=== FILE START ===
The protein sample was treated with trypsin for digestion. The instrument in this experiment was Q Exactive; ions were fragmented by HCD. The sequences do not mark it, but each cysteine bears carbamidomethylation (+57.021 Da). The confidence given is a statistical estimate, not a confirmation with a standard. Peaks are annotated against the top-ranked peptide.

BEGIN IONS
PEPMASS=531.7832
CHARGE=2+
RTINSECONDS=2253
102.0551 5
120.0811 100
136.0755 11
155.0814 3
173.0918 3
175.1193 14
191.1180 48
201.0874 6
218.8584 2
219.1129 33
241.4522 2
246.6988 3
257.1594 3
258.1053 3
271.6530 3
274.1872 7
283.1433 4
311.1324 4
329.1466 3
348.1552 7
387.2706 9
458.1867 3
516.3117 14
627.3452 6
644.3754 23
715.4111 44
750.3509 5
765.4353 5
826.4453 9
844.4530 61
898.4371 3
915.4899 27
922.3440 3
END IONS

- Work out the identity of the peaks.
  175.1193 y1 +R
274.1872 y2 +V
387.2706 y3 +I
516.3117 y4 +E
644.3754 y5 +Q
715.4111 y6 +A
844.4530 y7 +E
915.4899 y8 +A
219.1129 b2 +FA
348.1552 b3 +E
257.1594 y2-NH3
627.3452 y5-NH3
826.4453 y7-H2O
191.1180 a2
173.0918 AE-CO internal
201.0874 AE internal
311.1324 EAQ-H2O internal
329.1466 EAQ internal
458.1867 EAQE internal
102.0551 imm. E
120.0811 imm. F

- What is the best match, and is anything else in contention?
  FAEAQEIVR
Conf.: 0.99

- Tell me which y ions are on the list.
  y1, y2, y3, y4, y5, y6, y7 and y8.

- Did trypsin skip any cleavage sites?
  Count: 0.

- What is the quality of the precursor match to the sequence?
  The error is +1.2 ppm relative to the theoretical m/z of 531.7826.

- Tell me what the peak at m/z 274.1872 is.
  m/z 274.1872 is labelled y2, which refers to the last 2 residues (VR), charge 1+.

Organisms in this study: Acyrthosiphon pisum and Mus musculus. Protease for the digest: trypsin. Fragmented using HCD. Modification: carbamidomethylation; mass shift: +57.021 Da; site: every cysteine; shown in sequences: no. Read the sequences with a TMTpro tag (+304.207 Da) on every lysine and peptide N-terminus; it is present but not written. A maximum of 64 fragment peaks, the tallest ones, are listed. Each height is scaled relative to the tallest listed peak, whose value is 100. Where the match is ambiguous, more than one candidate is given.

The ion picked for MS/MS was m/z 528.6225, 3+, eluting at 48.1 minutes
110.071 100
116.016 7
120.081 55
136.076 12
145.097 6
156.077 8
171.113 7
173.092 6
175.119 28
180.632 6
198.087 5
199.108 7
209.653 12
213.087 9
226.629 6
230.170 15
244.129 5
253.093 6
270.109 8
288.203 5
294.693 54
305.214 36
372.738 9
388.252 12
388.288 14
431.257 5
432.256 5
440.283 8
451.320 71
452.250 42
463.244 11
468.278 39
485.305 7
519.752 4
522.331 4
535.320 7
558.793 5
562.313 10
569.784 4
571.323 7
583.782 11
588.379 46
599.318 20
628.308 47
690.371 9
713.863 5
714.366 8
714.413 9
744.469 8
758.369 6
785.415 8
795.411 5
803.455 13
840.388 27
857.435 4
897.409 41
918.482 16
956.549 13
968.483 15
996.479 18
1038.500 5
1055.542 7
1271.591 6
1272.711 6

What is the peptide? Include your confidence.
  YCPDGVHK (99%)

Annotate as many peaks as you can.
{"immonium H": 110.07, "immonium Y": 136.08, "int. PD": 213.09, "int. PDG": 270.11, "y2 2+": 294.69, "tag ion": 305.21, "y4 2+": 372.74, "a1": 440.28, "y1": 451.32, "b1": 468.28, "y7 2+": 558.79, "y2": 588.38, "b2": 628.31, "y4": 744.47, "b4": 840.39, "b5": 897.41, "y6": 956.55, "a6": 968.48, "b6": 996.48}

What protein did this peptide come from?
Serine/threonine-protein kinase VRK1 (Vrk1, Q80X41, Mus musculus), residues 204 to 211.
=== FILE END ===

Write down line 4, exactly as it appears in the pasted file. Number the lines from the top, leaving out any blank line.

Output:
CHARGE=2+